Grme made several trips to the Middle East during his lifetime. His exposure to new and exotic scenes on these trips reshaped his choice of subject matter. His early fascination with traditional neo-classical themes was replaced by scenes of snake charmers, whirling dervishes and boshi-bazouks - all souvenirs of his many travels to this exotic part of the world. At the end of his life, Grme could boast three hundred fifty paintings depicting Orientalist subjects.
In 1856, Grme traveled for the first time to Egypt, spending four months on the Nile and four months in Cairo. He made innumerable sketches and drawings, all part of the props he would use to construct his paintings upon returning to his studio in Paris.
Grme's talent as an ethnographer - already noted by the Paris critics as early as 1855 - continued to develop. A Realist in his rigorous attention to every detail, Grme relied heavily on the use of photographs for topographical exactitude. In his choice of subject matter and composition however, Grme was freer, more poetic, as in the current painting. Here, the sinuous line of the caravan cutting across the plain is dwarfed by the colossi in the distance, a juxtaposition that adds a surreal note to the heat and dust of this exotic and barren landscape. Thebes, 419 miles to the south of Cairo and home to the modern city of Luxor, was the capital of Ancient Egypt at its most glorious. The city covered six square miles and lay on either side of the Nile. The Colossi of Mennon, 70 feet high are the last remaining guardians of Amenhotep III's great mortuary temple in Western Thebes.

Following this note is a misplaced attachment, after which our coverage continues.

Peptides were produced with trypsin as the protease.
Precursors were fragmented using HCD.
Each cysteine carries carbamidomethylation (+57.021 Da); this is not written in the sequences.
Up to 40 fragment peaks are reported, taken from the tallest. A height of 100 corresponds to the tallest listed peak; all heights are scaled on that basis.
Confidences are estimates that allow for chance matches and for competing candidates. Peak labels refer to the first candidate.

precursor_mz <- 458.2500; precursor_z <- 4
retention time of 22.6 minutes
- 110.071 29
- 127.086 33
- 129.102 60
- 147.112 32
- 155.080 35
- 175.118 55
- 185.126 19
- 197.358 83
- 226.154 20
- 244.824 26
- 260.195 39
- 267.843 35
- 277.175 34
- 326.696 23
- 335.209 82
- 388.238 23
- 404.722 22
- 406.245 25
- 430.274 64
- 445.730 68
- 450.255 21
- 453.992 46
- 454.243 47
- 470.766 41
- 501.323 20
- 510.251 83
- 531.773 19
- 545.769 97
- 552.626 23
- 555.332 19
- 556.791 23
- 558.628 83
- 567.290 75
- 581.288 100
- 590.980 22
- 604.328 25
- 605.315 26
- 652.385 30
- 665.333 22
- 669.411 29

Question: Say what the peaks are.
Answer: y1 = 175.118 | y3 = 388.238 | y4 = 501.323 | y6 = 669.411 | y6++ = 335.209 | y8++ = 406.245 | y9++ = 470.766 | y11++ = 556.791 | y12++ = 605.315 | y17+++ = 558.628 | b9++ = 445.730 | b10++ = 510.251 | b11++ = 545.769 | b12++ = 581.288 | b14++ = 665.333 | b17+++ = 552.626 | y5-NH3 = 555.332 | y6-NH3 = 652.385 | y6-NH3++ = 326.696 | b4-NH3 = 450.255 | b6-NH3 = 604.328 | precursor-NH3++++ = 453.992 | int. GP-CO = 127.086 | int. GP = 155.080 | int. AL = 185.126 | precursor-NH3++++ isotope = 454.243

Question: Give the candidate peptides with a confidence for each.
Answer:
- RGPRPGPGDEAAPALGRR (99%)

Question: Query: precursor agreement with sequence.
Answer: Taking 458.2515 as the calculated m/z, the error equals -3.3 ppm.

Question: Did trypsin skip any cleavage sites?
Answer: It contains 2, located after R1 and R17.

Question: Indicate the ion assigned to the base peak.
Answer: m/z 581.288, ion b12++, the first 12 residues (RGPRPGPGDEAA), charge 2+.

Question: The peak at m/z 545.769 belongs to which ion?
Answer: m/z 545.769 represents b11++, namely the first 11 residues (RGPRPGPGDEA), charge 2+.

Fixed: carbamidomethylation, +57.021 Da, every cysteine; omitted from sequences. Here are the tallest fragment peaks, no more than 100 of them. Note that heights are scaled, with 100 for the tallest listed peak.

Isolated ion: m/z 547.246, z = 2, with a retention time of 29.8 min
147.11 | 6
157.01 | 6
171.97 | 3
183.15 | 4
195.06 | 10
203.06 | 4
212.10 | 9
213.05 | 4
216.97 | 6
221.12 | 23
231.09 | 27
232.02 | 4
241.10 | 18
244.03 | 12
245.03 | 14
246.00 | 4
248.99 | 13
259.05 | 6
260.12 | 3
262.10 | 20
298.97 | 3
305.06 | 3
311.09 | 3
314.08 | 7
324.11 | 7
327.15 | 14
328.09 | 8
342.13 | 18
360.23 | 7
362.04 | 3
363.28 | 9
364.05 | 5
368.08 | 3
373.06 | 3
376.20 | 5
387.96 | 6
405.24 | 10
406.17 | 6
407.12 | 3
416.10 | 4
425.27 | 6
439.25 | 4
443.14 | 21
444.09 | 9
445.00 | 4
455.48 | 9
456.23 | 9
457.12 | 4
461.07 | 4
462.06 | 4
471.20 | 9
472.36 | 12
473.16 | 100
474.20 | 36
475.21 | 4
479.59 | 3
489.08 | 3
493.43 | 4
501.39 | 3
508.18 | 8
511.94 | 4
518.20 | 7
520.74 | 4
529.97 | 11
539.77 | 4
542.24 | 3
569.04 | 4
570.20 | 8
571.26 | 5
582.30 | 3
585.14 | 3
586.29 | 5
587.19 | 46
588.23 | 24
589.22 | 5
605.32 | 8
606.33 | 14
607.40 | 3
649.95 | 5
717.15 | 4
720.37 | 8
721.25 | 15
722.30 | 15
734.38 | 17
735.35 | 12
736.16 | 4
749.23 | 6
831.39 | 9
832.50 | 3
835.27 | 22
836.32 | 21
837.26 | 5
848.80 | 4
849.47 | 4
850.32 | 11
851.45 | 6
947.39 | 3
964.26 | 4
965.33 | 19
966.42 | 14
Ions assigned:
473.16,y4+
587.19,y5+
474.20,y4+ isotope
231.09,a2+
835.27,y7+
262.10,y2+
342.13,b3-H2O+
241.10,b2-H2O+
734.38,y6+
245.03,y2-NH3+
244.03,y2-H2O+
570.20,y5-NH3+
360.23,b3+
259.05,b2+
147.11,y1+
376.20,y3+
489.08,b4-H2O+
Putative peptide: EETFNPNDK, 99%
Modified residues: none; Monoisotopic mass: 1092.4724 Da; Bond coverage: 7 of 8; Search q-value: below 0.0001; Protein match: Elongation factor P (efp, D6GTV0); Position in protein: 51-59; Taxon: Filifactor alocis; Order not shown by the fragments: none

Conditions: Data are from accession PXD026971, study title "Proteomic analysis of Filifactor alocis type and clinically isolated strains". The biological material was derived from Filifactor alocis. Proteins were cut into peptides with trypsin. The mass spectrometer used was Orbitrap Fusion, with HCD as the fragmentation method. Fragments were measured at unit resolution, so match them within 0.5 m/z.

One result of his Egyptian voyage of 1856 was his 1856 Salon painting Plain de Thebes, Upper Egypt (now in the Beaux-Arts Museum in Nantes, France). The present painting is a smaller sketch with slight variations.
This painting will be included in the forthcoming revised edition of the catalogue raisonn on Grme being prepared by Gerald Ackerman.